Monday, January 18, 2010

KitKat Purin (Big Bar)


The role that Japanese KitKats play in my life can be seen by looking at my bookmarks. Nestle Japan's KitKat page is the only manufacturer's web site that is bookmarked, and it's also so frequently accessed that I don't even keep it in a folder. For quick emergency KitKat access, I have to be able to select it from the drop-down menu at a moment's notice. Clearly, Japanese KitKats are far too important to my life and perhaps I should seek some sort of mental health assistance. That being said, if I need some medication, Jen at Jen's KitKat blog needs to be committed. ;-)


My husband picked this bar up at a Family Mart convenience store in Shinjuku and delivered it to my desk. The flavor is based on a form of flan or custard with a type of burnt sugar sauce that is popular in Japan called "purin". The flavor of this big bar mainly carries the caramel notes of the sauce, but also has a little of the sweetness and vanilla flavor of the pudding. Most of the flavor comes through as being sweeter than normal, but it a sugary, grainy way rather than in a throat-burning way. This is actually pretty common in these types of big KitKat bars.

This is my third big KitKat bar and all of the ones with a milk chocolate coating have had similar good points. They have fresh, crispy wafers in abundance and a flavorful chocolate coating which is enhanced just a little by the featured flavor. This one was no different, though I'm not sure I'd want to eat the whole bar at once. It's not only that it's 239 calories, but also that I wonder if the sweetness might be cumulatively too much if it is all eaten at once. In my case, I ate a quarter of it for sampling then stopped at that. I'll have more later if my husband doesn't get to it first.

8 comments:

anchan said...

*drool*

I'll be sending my husband out on a hunt for one of these as soon as the kids are in bed!

Girl Japan: April Marie said...

OH My freak'n gosh.... I swear, I swear you and your darling hubs stumble upon the most unique kit-kats...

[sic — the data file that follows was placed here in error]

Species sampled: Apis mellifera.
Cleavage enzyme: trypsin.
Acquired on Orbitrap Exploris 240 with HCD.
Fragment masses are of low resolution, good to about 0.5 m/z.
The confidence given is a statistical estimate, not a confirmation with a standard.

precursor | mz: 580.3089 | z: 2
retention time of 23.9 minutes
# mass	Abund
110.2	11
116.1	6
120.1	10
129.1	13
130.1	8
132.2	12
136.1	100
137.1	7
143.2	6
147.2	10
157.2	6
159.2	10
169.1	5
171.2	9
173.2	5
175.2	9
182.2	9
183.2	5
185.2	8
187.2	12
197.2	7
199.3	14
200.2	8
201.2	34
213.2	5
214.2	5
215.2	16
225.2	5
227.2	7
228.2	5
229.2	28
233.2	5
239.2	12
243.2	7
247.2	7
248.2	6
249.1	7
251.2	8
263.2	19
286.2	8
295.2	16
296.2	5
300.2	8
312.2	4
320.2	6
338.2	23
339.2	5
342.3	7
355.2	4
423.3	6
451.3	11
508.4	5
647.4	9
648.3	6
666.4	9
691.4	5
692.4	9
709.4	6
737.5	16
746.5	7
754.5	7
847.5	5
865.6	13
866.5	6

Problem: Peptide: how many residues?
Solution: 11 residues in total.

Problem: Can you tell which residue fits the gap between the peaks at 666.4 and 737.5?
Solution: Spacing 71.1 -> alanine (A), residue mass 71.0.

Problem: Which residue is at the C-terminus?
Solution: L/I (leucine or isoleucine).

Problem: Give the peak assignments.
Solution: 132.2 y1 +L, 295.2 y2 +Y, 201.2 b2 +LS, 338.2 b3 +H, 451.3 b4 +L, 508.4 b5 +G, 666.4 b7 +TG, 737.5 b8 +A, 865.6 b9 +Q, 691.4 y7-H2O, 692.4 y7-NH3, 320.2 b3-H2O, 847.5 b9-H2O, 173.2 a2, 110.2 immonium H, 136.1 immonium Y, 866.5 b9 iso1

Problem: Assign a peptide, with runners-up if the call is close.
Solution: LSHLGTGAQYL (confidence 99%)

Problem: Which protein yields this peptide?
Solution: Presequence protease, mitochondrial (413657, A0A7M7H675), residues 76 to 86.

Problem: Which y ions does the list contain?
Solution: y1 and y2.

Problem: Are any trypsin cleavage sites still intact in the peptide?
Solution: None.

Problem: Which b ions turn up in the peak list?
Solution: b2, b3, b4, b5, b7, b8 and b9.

I would have never imagined a "Purin" version.... okay.. well, I'm still waiting for the Ume version.. has Kit Kat covered that flavor yet?

I dare them to do a Nato version... but I love nato...

Hyuna said...

Those look delicious...
I lovee Kit Kats so I wouldn't mind trying all the cool flavors asia provides xD Thanks for the revieww

Tokyo Catalog said...

ugggggg - i want! that loooooooksss soooo good!

Jen in Japan said...

It's true, I probably should be committed. ;-) I try not to think about what I've spent on Kit Kats in the last nine months since I started blogging.

I haven't seen this one around yet. It amazes me how many are out there that aren't on the website. I have tried the purin minis so I imagine they taste the same despite the difference in size.

And I found the Calpis Kit Kats! They are on the menu this week right behind Corn and Cantaloupe from Hokkaido.

Orchid64 said...

Thanks to everyone for commenting! I appreciate it!

Jen: This is actually rather different from the purin minis (which I liked as well). The purin flavor isn't quite as pronounced and the texture and grain are different. If you can find this, I recommend it! And, I also thought it was weird that it wasn't on the web site.

I'll be looking forward to your Calpis mini review! :-)

Anonymous said...

I always thought the name "purin" comes from the German word for custard / flan (the thing shown on the kit-kat packaging): Pudding.

Orchid64 said...

Probably so, anonymous. That's why I said, in the review, "the flavor is based on a form of flan or custard with a type of burnt sugar sauce that is popular in Japan called "purin".

It says in Wikipedia that the word is probably from an old German word, "flado", but I don't speak German so I can't speak to the origin of the word, nor do I know the history of the linguistics behind the word "purin" in Japan. I only know that the Japanese call all types of pudding "purin" when speaking of these types of desserts in general whether they are vanilla, chocolate, etc.